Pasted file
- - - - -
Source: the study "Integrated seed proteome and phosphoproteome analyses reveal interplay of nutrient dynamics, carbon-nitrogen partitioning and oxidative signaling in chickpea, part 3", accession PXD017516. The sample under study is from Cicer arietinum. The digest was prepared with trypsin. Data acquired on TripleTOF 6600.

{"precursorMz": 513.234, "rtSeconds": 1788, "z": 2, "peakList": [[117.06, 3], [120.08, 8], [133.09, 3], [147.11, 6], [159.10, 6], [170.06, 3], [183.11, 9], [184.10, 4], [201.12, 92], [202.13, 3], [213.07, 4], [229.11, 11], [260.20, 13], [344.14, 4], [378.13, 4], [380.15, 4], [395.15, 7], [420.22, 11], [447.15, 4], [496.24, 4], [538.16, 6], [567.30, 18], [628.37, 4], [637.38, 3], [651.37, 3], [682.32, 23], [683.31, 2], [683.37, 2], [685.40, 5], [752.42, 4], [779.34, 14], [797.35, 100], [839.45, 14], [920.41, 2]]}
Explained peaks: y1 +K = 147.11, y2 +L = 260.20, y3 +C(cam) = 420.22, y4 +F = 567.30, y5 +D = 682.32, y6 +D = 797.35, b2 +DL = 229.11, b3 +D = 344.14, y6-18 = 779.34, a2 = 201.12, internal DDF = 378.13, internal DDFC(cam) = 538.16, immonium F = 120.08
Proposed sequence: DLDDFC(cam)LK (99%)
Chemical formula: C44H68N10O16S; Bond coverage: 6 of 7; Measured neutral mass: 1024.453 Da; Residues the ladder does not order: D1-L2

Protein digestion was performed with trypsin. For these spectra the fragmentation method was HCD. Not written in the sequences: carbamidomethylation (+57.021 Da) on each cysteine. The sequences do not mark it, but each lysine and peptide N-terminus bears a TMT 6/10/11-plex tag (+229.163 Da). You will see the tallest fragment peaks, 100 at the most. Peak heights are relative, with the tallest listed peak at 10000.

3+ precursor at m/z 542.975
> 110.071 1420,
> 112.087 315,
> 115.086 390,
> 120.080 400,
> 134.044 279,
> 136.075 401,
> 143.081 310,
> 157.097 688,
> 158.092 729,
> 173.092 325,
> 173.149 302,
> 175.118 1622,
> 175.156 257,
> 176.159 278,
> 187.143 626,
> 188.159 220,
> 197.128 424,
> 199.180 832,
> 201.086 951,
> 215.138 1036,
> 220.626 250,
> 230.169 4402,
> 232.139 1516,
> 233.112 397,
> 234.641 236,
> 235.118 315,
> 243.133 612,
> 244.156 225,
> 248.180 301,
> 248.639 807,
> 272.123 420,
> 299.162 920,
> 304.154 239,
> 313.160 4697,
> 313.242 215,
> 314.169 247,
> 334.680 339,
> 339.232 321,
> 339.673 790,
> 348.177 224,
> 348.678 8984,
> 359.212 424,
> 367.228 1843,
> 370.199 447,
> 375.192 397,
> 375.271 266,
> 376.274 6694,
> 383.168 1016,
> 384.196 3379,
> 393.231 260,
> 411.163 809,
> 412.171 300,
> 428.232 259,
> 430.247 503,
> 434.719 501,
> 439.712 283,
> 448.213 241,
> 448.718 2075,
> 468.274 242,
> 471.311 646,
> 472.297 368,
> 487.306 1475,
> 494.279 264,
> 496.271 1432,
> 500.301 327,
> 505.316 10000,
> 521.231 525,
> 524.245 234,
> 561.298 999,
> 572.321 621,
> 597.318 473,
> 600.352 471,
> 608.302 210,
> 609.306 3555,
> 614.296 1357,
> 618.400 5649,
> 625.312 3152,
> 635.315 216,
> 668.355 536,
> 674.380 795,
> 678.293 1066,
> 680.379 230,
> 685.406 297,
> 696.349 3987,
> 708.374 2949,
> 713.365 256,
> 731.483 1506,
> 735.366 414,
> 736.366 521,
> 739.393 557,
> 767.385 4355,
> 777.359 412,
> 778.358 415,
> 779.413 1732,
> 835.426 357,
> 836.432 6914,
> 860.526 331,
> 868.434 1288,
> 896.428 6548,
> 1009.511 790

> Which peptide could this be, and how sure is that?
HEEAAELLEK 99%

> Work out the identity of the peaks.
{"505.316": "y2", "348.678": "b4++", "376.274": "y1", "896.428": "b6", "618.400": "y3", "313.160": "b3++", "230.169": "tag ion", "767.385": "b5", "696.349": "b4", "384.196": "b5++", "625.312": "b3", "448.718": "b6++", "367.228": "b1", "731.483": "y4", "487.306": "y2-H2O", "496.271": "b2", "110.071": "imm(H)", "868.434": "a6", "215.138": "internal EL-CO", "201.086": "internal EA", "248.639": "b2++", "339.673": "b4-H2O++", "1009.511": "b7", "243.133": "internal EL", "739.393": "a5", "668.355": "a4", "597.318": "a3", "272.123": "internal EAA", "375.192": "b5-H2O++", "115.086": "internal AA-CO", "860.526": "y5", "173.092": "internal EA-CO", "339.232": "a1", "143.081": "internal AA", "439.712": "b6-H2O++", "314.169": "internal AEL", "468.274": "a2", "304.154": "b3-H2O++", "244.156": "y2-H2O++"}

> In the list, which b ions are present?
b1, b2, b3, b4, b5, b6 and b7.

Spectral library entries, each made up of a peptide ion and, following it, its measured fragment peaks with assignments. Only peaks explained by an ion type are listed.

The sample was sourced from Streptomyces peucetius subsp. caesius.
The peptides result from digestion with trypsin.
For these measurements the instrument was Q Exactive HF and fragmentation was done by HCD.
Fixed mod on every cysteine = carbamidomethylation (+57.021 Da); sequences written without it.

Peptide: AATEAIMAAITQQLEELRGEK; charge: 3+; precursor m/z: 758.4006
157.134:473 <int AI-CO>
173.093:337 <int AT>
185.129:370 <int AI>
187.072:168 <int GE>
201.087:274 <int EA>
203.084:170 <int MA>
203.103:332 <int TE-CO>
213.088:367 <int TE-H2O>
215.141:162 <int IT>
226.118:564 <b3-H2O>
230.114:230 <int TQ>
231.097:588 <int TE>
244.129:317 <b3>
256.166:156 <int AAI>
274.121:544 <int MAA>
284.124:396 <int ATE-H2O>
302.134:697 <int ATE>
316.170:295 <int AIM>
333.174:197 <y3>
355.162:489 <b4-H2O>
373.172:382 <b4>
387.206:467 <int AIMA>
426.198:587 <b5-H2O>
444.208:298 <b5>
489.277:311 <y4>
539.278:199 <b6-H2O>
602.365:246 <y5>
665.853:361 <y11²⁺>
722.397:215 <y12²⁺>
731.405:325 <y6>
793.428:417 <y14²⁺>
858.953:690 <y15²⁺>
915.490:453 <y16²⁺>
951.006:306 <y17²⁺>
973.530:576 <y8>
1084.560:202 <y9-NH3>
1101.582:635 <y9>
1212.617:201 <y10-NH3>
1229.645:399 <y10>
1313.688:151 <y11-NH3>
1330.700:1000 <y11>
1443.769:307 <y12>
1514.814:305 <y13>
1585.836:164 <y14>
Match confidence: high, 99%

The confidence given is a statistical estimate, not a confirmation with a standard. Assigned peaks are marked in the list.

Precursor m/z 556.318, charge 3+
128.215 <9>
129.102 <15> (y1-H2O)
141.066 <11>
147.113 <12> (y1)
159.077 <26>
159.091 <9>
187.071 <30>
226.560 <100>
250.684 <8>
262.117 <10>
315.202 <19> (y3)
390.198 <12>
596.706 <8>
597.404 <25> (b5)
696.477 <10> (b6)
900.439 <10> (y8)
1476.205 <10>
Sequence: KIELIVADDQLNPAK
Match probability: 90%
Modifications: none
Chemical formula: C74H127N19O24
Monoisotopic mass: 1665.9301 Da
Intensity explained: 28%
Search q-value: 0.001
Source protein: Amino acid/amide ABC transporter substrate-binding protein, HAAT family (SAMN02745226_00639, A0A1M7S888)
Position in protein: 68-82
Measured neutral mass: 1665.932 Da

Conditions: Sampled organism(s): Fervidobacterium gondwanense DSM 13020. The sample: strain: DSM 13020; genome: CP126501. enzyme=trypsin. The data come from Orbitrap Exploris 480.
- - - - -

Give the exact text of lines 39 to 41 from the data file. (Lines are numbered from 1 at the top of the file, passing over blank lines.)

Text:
> 299.162 920,
> 304.154 239,
> 313.160 4697,